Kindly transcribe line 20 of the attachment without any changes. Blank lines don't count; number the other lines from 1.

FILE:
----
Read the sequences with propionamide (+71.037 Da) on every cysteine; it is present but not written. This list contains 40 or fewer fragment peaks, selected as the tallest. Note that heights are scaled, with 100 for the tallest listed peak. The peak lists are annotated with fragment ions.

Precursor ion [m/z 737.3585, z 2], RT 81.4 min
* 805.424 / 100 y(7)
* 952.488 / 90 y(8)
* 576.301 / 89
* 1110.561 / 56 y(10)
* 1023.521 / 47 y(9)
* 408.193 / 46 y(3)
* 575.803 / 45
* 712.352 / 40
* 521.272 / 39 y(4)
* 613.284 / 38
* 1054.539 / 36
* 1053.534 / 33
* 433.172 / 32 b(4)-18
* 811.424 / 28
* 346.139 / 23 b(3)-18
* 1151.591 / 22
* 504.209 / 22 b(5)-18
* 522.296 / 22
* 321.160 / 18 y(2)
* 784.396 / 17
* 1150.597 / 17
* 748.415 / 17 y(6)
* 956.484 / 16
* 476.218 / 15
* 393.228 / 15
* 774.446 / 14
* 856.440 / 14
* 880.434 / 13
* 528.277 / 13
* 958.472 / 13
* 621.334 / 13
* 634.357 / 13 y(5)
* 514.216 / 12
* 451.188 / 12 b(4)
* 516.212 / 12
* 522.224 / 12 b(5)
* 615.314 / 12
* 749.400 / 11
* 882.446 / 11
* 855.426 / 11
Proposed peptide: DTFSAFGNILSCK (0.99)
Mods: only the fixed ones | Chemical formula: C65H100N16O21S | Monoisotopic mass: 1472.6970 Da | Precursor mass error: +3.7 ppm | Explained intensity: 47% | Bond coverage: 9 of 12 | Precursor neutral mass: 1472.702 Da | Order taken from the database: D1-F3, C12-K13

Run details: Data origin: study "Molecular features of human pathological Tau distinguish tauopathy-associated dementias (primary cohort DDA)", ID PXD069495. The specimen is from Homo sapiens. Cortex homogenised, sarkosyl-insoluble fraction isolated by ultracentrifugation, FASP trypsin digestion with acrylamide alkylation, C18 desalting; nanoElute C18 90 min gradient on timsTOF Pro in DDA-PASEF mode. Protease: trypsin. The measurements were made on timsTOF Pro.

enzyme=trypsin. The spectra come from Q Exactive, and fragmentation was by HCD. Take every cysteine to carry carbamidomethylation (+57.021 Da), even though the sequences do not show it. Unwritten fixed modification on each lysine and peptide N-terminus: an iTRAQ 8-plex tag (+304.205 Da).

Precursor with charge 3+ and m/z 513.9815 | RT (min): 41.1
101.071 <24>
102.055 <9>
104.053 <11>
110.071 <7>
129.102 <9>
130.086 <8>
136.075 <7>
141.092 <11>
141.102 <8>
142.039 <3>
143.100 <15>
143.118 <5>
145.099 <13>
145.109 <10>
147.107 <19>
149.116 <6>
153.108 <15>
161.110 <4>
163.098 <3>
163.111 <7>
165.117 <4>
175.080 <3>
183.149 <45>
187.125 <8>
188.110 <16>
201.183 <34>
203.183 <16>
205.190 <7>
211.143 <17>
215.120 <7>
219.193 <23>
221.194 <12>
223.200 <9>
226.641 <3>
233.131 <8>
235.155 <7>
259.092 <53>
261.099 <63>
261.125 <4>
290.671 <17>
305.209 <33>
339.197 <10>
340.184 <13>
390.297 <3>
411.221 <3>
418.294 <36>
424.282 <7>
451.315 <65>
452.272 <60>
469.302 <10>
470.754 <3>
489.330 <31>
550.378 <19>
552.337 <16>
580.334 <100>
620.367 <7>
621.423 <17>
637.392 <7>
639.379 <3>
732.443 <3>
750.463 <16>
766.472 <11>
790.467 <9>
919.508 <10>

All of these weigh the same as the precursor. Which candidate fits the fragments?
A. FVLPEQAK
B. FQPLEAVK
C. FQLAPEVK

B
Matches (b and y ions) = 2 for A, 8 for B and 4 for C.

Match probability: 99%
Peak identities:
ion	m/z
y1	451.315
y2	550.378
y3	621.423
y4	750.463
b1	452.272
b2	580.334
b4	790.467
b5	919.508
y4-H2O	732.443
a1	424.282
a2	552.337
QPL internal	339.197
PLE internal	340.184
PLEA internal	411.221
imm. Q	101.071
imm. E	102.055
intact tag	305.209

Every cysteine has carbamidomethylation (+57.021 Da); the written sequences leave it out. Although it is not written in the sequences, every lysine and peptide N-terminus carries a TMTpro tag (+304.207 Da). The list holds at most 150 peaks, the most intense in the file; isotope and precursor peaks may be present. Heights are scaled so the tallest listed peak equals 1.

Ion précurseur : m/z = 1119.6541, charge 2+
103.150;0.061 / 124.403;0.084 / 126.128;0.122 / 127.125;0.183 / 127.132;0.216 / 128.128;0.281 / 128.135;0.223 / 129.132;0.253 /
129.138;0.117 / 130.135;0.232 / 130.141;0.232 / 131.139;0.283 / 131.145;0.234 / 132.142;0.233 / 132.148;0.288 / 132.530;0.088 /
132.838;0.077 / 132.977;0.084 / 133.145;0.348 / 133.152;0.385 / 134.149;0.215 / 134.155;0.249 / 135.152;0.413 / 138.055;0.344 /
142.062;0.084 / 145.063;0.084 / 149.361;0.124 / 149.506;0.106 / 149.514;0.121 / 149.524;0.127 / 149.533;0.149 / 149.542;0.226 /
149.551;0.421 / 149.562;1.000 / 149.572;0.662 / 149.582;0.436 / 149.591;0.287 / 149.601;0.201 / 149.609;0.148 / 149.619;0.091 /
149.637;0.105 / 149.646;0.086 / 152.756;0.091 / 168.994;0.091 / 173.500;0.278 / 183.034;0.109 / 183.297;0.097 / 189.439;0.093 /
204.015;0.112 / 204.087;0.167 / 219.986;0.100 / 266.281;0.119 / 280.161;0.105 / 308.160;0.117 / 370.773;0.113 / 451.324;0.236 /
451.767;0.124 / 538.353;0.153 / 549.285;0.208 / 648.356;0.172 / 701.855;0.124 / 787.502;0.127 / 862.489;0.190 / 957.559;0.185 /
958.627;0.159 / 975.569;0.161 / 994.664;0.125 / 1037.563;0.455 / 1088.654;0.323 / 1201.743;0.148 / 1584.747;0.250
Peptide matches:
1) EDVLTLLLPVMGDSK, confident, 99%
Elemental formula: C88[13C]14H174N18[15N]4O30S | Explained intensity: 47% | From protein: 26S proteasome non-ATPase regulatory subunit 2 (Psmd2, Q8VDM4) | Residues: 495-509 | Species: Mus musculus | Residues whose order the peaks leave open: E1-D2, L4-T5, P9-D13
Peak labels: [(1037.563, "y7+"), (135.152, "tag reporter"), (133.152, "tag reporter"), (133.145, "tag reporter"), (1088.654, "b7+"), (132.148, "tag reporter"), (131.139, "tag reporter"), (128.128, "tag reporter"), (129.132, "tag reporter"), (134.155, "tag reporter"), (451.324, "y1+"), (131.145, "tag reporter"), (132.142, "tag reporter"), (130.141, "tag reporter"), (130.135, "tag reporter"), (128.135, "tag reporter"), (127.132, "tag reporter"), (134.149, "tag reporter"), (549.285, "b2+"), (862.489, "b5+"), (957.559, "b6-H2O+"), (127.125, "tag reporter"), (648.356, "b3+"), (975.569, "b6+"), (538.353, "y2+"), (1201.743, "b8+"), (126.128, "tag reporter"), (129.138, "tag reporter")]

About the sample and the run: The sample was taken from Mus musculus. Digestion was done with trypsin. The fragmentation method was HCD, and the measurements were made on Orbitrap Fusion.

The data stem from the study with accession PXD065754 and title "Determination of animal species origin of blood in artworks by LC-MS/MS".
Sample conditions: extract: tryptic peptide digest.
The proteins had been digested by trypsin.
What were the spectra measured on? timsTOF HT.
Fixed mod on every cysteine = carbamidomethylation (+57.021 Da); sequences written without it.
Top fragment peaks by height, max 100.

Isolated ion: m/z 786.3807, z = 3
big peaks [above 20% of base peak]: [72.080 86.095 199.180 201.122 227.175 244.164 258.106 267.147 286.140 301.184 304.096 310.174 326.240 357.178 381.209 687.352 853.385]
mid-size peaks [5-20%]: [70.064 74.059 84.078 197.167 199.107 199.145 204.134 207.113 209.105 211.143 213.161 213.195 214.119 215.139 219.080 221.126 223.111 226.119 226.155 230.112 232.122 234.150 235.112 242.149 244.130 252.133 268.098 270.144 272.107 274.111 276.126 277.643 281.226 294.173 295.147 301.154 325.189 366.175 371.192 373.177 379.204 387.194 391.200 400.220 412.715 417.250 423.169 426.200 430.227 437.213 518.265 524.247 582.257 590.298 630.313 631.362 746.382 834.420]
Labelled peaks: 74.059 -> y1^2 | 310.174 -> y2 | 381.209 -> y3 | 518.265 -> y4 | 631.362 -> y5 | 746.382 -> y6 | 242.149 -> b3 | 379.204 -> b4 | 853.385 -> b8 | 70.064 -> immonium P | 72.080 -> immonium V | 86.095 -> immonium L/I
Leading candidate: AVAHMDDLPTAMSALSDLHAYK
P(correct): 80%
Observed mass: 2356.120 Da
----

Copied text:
* 522.296 / 22